And I know a lot of people, if you don't text them, they think you hate them or something. And you can get to feel them that way, too. And sometimes it just reach out to people, communicate, and try to make days good. And that's what I do. And some days it's easier than others. Some days I'd just rather not do anything. And other times, it's like you're just fired up and just wish it would never end. And so that's kind of it. It's just, to me, I think the biggest thing is small adjustments.

I learned that you can't drink your problems away. I figured that out. Yeah. You can numb them a little while, but they'll be there whenever it's gone. Right. That's definitely something that I try to avoid. But really, it's all about appreciating the things that you have that, if you take for granted, could go away. And then you thought you had it bad, but then you find out it can be worse. Right. Right. Yeah.

Sharanda who was on one of the previous episodes, she mentioned that same thing, just being grateful, just even if it's just, hey, my eyes opened up today. Yeah. You know, I was able to, you know, take a nice hot shower. I was, you know, able to take this walk to the ballpark. Exactly, exactly. You know, just those little things. It's kind of that stop and smell the roses type thing. Right. And if you don't take that time, they pass by you. I know you're a father.

I'm a father and that's one of the things that I think about now. How many times did I not stop to smell the roses of time with my children? Right. Because I was trying to do the work of providing. Because I was like, oh well I need to have this job. And I remember working three or four jobs at one time. Yeah. Because I was like, this is what I have to do to be able to provide the best so that they can have.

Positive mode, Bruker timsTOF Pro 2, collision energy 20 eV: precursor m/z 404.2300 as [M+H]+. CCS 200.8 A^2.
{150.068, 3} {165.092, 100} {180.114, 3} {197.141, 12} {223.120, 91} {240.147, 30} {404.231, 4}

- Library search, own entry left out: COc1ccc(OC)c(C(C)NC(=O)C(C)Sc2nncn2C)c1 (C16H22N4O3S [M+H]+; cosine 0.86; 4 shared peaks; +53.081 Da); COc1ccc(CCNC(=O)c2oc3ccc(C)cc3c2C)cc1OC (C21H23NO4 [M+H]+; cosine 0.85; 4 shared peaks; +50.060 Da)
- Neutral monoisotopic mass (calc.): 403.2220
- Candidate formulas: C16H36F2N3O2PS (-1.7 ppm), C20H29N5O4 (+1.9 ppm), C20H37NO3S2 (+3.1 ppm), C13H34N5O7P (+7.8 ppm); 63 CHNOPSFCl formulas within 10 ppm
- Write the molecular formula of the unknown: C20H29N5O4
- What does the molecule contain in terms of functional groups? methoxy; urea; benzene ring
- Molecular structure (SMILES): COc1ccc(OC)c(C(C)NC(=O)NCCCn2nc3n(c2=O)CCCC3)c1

you know, the video game that they want or this, that, or the other. Whereas I would, you know, at this point, trade it all to have been able to slow down a moment and just sit and read a book with them or, you know, push them on a swing in a park or something. I mean, they're 27 and 24. I guess I can still push them on a swing. I mean, it's going to look a little weird, but, um, I think, uh, we've become such a society of gotta go, gotta go, gotta go, gotta go. Right.

Um, you know, and being able to slow it down just a moment. Of course we in Augusta and in the South, we have a small fraction of a, an advantage in that life moves at just a touch slower pace for us. I can't imagine the pace of like folks that are in New York, those type of cities. Um, but even at that, still slowing it down, taking a breath, just

Breathing in the moment, enjoying being in the atmosphere of a very creative friend while you do a podcast. You know, I think that's something that... Well, like, you're right. And like this morning, I live right by the brick ponds in North Augusta, and I took a friend that came over and we walked down there just to find alligators swimming around and saw six of them. Wow. And it's kind of cool just to walk around and...